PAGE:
The pebbles on this part of Chesil beach are large as you can see, and although they are fabulous to look at, they are in fact excruciating to walk on in bare feet. It makes the appealing business of paddling in the sea a total endurance test. You sort of have to hobble your way slowly to the water's edge, trying not to wince and look pathetic, smiling whilst inwardly cursing the damn pebbles to high heaven. It was a challenge, but we all managed a little paddle and some cooling down before facing the ladder again. Oh yeah, The Ladder, I had temporarily forgotten about that whilst eating my lovely picnic lunch and cooling my feet in the sea.
Just in case any of you are ever in this area, and are ever tempted to do this walk, please know that ascending the ladder is very much harder than descending, so be prepared. It is especially hard if you have a four year old in your charge who, half way up on the 47th step, says he really needs to sit down and have a drink. Turning the both of you aorund to sit down whilst perched on a 6inch wide wooden plank high above the ground is nerve wracking, but hey-ho, we managed, and are still alive to tell the tale.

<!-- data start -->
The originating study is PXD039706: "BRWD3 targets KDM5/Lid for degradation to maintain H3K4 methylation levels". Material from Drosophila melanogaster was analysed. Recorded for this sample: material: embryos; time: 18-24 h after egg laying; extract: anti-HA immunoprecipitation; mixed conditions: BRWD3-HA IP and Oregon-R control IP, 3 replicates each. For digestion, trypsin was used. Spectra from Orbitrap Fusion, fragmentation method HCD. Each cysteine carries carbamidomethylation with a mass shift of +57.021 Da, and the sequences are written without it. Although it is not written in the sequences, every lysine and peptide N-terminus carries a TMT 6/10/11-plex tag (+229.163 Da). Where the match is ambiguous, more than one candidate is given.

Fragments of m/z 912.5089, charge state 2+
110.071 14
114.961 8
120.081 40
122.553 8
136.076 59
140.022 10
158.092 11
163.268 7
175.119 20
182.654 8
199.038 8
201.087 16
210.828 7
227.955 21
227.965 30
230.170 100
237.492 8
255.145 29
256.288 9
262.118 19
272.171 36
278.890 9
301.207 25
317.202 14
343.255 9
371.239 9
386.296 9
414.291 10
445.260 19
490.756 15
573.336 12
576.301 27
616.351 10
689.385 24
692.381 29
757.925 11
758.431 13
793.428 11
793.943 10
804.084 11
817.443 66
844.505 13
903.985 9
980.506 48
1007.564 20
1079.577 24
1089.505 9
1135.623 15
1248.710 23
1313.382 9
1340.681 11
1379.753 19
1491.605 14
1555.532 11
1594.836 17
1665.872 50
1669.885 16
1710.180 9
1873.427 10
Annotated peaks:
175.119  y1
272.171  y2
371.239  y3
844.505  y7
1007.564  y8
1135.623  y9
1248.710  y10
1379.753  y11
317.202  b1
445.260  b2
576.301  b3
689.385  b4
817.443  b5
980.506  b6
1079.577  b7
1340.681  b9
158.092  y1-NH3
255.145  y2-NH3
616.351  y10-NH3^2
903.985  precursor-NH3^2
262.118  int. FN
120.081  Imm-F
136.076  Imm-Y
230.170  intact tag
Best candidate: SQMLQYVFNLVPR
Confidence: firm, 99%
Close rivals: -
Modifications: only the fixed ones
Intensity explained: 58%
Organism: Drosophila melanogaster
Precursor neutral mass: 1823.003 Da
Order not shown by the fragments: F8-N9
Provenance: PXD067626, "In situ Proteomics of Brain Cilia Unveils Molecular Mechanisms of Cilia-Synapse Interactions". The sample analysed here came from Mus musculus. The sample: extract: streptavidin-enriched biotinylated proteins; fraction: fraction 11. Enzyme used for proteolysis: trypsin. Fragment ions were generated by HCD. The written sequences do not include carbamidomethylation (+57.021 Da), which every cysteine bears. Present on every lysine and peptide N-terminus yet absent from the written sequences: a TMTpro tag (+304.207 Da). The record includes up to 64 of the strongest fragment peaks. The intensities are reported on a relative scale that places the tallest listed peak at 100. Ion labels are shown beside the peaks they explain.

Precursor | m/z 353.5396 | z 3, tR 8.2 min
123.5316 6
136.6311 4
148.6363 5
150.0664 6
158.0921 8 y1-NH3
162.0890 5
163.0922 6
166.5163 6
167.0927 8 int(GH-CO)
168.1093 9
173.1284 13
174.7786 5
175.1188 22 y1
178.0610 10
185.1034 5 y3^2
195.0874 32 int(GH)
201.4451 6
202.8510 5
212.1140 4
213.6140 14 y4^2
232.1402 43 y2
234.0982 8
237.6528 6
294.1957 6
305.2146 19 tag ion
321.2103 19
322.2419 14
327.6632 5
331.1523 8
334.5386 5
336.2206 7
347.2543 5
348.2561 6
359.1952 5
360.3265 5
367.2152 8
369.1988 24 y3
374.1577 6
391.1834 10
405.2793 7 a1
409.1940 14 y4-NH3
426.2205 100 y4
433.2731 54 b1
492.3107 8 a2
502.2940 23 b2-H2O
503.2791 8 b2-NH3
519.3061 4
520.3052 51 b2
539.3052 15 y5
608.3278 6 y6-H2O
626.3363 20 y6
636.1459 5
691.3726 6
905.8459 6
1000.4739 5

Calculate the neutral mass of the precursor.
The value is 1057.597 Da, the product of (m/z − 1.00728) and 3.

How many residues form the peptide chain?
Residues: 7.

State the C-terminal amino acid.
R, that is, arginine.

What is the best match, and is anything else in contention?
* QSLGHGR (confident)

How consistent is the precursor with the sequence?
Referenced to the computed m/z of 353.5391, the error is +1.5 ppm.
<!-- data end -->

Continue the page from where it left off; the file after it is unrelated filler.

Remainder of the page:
The second half of the walk back up from sea level was blinkin' hard work. It's basically a solid climb the whole way up, across hot dusty fields and up slippery, flinty tracks. Thank goodness for the views which kept me happy when I felt ready to lay down in the dust and give up, and thank goodness for bottles of cold water and a pack of wet wipes. It was tough, but do you know what? The Little People didn't once complain, and by the time we arrived back at our starting point at 4pm I think we all felt more than a little bit proud of our day's walking achievement. Incidentally, later that day we found an OS map of the area and traced our exact route, working out that we actually walked 6 miles and not 4 due to the fact we got a little bit lost at one point and added a whole extra dog leg onto the circular route.
The second walk we did last week was shorter and altogether a whole lot sweeter, not nearly so much of an endurance test. For starters, we began by sitting our backsides on the sun warmed decking at The Watchhouse Cafe, fuelling our bodies nicely for the walk ahead.....